Product Launch: The Ultimate Guide was recently published to the BrainKraft website. It’s a deep dive into product launch planning packed with practical information. This article hits the highlights from the 9,200-word guide.
The guide delivers a deeper dive into go to market planning (product launch) with practical tools to guide you through the process.
Product Launch Fundamentals
First and foremost, a product launch is a big deal. The confusion is often the difference between a launch and a release; the differences are not subtle. A release is a collection of work completed by a development/design team, and a launch is a cross-functional initiative to build momentum for an organization.
There is a pre-launch planning phase, a launch phase, and a post-launch phase to monitor progress.
Setting Launch Objectives
Launch objectives define success. Every launch objective needs a metric, a quantity, and a deadline.
Win, Keep, and Grow are the primary metrics of success. Win is about acquiring new customers, and Keep is about keeping the customers you have. Grow is about increasing revenue from existing customers.
Additional KPIs are also helpful in tracking progress toward the launch objectives.
Launch objectives are developed and agreed to by key stakeholders. It’s a process of negotiation to arrive at acceptable launch objectives.
The Launch Team
A product launch is a team effort, and this is a team that must collaborate, communicate, and coordinate as a unified team with a common purpose.
There are four primary roles on a launch team. The launch director is the one who drives the bus. Launch ambassadors providers provide insight from functional areas and provide domain expertise. The project manager keeps the bus on schedule. An executive sponsor is vital for strategic product launches that impact the entire organization.
A well-run and organized launch team need a common set of tools and practices to unify the team.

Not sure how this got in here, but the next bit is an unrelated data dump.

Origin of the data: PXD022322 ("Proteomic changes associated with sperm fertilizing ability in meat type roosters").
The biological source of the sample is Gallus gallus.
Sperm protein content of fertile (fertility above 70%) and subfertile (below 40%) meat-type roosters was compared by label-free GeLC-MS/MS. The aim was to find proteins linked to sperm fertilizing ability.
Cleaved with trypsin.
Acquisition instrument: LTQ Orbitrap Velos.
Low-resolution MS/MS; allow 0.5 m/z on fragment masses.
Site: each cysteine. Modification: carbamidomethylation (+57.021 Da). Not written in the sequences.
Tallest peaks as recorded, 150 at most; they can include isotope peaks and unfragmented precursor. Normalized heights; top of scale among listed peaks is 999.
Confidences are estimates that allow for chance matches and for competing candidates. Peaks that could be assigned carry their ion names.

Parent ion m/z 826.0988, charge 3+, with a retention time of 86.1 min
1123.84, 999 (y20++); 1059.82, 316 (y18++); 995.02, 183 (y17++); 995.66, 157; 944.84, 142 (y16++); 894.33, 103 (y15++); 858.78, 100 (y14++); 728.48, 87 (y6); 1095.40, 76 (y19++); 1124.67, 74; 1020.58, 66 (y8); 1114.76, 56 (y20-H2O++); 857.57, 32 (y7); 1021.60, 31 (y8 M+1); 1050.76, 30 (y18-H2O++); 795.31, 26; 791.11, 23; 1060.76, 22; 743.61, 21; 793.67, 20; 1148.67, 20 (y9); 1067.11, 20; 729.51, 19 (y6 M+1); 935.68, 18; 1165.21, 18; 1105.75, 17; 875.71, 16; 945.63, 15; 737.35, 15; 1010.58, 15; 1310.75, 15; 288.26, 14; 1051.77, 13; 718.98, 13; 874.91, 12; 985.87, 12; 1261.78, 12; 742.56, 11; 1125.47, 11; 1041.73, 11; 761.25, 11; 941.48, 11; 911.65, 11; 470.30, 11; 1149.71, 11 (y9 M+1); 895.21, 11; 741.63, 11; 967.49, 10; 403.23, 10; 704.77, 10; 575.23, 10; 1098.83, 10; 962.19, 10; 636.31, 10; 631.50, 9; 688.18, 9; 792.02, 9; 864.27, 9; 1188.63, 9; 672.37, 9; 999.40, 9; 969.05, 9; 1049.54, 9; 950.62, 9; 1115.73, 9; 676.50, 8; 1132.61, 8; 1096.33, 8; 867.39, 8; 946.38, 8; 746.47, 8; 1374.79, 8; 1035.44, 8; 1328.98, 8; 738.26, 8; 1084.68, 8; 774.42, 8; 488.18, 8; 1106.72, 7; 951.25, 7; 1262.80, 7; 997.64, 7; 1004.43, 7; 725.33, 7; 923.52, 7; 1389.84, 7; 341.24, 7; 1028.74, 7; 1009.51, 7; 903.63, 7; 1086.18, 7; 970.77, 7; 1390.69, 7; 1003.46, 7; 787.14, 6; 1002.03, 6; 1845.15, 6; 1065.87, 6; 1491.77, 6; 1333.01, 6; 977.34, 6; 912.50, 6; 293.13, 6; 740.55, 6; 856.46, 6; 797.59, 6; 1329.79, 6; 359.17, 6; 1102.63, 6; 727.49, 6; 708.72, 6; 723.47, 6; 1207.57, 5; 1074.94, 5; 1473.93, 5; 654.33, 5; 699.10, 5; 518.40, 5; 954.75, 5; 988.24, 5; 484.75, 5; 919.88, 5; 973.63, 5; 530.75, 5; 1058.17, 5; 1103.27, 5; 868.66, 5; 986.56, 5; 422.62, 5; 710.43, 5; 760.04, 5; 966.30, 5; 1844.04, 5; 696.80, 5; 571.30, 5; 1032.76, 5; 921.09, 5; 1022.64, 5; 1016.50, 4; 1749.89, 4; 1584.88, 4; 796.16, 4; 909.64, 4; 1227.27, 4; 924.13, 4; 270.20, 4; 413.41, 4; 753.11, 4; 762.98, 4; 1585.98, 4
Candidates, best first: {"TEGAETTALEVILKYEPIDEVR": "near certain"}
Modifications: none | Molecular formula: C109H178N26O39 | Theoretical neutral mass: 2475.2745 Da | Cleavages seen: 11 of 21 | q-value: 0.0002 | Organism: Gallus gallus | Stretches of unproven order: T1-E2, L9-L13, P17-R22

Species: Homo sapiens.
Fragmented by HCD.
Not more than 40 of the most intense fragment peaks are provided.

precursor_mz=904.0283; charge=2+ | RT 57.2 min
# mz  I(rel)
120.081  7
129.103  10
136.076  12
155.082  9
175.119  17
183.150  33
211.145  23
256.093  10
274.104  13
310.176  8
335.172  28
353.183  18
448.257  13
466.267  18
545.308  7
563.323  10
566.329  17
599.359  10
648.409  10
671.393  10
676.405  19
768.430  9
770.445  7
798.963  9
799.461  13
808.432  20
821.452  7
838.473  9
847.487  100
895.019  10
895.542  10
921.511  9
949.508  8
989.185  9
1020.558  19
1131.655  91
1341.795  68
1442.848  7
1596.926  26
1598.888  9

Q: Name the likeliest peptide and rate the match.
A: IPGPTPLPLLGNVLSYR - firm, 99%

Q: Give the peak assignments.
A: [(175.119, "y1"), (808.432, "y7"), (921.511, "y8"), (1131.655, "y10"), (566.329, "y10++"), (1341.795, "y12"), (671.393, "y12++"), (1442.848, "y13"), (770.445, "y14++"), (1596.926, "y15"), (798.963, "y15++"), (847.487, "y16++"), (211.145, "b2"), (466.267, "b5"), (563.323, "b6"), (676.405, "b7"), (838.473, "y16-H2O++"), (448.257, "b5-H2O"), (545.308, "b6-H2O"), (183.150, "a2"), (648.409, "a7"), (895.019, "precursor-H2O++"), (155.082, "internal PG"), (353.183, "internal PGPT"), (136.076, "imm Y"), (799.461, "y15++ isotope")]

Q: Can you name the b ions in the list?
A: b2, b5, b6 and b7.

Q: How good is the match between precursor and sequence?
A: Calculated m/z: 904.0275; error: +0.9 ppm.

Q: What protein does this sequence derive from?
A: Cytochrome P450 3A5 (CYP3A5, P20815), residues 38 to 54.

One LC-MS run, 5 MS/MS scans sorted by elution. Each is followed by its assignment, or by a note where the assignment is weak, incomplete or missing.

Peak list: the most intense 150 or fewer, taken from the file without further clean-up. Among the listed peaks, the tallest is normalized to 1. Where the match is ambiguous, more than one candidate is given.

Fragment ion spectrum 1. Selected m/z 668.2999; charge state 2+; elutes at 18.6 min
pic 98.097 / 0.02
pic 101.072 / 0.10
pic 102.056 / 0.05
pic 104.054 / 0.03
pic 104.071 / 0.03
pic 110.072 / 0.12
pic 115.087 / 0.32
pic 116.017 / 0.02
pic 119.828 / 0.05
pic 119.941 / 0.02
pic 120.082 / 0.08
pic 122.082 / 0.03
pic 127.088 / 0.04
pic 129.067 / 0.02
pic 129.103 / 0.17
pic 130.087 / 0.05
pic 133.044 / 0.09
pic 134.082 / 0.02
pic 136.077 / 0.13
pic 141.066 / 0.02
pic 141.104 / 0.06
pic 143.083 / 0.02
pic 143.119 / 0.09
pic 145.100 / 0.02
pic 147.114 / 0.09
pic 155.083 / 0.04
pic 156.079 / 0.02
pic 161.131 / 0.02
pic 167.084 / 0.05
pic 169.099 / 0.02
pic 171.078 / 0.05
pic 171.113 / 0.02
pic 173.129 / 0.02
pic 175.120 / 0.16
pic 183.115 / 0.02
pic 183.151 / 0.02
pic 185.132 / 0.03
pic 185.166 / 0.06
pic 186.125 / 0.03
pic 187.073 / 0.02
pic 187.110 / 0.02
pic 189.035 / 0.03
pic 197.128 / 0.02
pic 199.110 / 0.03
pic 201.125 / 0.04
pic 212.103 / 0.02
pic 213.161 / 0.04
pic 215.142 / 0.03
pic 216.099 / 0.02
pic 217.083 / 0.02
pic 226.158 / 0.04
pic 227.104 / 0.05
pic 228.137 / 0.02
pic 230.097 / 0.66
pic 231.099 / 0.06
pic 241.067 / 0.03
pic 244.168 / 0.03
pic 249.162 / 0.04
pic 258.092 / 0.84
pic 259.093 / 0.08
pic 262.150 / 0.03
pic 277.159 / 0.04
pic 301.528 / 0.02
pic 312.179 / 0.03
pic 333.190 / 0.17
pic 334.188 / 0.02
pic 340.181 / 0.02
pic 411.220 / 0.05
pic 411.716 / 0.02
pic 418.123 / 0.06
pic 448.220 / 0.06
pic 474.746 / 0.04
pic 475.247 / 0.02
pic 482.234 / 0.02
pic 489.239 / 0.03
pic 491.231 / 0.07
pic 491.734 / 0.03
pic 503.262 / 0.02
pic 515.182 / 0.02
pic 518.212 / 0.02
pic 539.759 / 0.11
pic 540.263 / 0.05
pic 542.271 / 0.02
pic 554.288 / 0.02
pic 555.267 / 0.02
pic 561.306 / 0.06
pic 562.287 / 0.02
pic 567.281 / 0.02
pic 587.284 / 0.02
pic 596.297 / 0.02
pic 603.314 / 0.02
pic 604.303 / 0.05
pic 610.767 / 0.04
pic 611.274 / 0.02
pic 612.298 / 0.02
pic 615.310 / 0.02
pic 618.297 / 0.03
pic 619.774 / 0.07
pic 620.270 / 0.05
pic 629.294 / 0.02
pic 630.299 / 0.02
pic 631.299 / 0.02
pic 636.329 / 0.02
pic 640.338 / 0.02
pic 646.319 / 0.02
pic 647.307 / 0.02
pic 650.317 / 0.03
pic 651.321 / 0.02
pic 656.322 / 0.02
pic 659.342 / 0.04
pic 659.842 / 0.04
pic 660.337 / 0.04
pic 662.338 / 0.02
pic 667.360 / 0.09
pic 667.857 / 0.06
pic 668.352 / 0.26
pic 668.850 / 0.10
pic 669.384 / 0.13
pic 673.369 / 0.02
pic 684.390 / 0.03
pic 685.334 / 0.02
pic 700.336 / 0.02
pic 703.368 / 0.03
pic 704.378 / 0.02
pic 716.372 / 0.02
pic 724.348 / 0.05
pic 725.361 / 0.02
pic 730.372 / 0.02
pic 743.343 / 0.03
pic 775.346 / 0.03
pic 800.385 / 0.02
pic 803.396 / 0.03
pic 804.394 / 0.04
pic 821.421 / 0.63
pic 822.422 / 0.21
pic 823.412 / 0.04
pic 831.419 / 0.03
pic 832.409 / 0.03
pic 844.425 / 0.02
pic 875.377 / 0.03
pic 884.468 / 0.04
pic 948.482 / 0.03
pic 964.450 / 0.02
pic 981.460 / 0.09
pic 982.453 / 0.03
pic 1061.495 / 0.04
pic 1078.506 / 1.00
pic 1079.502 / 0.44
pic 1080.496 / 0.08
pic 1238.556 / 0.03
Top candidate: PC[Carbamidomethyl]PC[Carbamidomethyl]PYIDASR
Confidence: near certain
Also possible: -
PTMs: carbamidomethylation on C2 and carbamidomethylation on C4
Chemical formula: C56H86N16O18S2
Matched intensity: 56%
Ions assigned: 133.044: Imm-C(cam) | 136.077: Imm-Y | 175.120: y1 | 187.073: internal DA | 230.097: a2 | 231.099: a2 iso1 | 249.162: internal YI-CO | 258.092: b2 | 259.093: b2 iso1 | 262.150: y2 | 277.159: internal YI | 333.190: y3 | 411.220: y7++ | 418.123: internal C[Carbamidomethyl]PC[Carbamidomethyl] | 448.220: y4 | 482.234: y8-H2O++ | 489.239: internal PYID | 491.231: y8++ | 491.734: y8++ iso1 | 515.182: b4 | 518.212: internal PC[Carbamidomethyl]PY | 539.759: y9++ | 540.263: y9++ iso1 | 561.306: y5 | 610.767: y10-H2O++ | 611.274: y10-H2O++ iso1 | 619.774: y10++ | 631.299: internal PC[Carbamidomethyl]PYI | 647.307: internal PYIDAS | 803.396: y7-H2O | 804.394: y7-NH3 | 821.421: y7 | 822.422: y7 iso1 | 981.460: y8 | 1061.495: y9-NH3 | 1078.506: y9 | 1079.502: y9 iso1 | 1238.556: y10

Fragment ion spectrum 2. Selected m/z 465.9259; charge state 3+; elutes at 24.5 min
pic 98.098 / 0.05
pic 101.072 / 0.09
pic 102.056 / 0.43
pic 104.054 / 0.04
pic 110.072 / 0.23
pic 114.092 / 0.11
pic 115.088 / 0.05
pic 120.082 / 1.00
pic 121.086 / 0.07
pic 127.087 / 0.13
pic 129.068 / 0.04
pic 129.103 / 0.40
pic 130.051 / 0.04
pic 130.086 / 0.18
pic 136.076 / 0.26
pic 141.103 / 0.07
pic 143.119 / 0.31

Prioritize Resources With Launch Tiers
Product Launch Tiers help focus limited resources on a product launch. Launch Tiers segregate product launches into decreasing tiers of importance. Some product launches are more critical to a business than others.
Launch Tiers range from Tier 1, the most important, to Tier 4, the least important. All product launches are essential, but some have a more significant impact than others.
Know Your Customers Like They Are Friends
Having a standard, unifying definition of buyer personas assures consistency in positioning, market-facing content, marketing channels, sales tools, and prioritizing product direction.
Basic buyer personas are the easiest to build and focus on general buyer demographics such as job title, company size, location, gender, age, purchasing power, etc. A basic buyer persona is essential in marketing for targeting the right buyers in the right places.
Psychographic attributes—how customers think and feel—put you in the big leagues of buyer personas. The level of mastery puts you at the heart of why buyers need your product, and it gives you deeper insight into how buyers think, act, and feel, which helps guide everything you do in product marketing (including a product launch).
Increase the Chances of Success With Market Segmentation